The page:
The Saint-Denis Basilica during the Revolution and the creation of the French Monuments Museum
Hubert Robert, The Violation of the Cellars of the Kings in the Basilica of Saint-Denis in October 1793, ca. 1793, oil on canvas, 54 x 64cm, Musée Carnavalet, Paris © Wikimedia Commons
With the Revolution, many symbols of the Ancien Régime were destroyed, such as the royal tombs at Saint-Denis. This vandalism would later contribute to the awareness of the importance of historical heritage and the need for its conservation, which was a prerequisite for the creation of the first museums.
The events that took place in France in 1789 precipitated the fall of the monarchy on August 10, 1792. This brought with it the fall of the symbols and places of power as well as the sale of part of the clergy's property.
The Committee of Public Salvation, a body created by the National Convention on April 6, 1793 with the mission of controlling ministers and restoring the authority of the government, decided to commemorate the first anniversary of the fall of the monarchy by destroying the mausoleums of the kings of France. An act that was later to be taxed as vandalism. Thus Saint-Denis and its royal necropolis did not escape this program. The funerary monuments were either destroyed or sold, some of them to Alexandre Lenoir who stored them in his depot of the Petits-Augustins in Paris, which he would later try to transform into a museum (future Museum of French Monuments).
This program seeks to recover monuments from the basilica in order to put them in safety. By making this repository of the Petits-Augustins a museum, it is understood that an opening to the public is desired and that there is a desire to make these monuments of French History known to the people.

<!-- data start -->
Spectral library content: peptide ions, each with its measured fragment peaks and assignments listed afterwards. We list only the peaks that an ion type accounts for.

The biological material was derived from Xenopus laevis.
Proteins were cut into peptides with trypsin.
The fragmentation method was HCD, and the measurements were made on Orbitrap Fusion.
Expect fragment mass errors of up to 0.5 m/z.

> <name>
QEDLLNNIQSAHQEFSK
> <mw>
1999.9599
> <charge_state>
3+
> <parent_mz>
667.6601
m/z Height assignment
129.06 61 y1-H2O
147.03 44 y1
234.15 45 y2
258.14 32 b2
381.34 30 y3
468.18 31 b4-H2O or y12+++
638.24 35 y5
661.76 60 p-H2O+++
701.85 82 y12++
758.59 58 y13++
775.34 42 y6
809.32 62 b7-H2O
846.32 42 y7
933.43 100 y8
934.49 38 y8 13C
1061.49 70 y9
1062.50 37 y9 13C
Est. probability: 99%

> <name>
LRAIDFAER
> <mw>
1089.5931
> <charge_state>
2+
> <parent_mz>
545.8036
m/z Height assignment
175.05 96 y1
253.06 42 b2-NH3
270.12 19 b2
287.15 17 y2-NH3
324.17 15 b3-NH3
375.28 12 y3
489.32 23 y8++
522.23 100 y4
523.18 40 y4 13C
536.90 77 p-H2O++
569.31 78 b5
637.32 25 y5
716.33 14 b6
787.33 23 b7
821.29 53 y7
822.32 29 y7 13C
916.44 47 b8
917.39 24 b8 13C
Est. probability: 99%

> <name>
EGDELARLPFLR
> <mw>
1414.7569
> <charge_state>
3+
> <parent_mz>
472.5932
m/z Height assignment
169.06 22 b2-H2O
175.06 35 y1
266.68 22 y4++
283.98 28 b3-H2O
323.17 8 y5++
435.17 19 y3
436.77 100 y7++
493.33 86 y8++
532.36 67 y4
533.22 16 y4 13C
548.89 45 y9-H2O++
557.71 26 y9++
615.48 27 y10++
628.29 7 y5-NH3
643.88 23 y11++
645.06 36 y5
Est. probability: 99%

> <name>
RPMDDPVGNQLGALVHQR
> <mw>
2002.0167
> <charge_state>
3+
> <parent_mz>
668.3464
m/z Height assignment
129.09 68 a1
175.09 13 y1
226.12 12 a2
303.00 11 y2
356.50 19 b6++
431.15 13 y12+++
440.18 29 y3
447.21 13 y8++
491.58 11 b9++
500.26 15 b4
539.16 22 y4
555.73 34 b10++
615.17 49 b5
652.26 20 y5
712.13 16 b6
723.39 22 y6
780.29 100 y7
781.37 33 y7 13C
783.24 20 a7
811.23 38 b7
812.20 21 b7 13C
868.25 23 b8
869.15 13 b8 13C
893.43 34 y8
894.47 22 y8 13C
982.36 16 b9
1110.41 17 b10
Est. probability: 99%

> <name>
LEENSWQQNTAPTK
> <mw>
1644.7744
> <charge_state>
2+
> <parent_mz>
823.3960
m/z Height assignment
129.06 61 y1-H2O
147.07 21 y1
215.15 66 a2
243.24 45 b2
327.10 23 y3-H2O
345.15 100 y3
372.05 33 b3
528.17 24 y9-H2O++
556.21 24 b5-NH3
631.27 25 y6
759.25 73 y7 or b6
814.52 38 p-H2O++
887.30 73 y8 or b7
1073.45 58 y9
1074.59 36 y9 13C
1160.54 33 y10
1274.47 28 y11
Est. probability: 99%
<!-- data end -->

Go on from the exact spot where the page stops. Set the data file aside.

With the inauguration of this museum on October 21, 1795, Lenoir, in five years, accomplished a considerable, albeit imperfect work (limitations: errors of attribution, vandalism, particular scenography, choices more aesthetic than didactic). He nevertheless managed to interest the government and public opinion in the fate of French monuments despite strong criticism. Initially concerned with preserving the monuments of the Ancien Régime, Lenoir gradually turned the sculptures collected from the Petits-Augustins (notably the tombs of Saint-Denis) into the basis of a historical discourse aimed at reconstructing "the scale of the centuries.
In this way, the works become witnesses to the history of France, which they embody and whose dramas they replay. The history of the centuries thus unfolds before the eyes of the spectator. The museum's monuments refer to an ideal of glory where a new sense of the perpetuation of a heritage and a memory are desired and applied thereafter. Moreover, one can speak of a taking of liberty in relation to the reality of historical events with a desire to stick perfectly to the vision of the past that one has (which is not necessarily true since one is conditioned by one's own time - a vision of the past that is one's own). Lenoir thus offers its own vision of the past to the visitor even if it is not rigorous and scientific. The museum was closed in 1814 but it served as a model for a whole generation of painters. Following its closure, the monuments were transferred to the Louvre or to religious establishments.
Visual: Hubert Robert, The Violation of the Kings' Cellars in the Basilica of Saint-Denis in October 1793, ca. 1793, oil on canvas, 54 x 64cm, Musée Carnavalet, Paris © Wikimedia Commons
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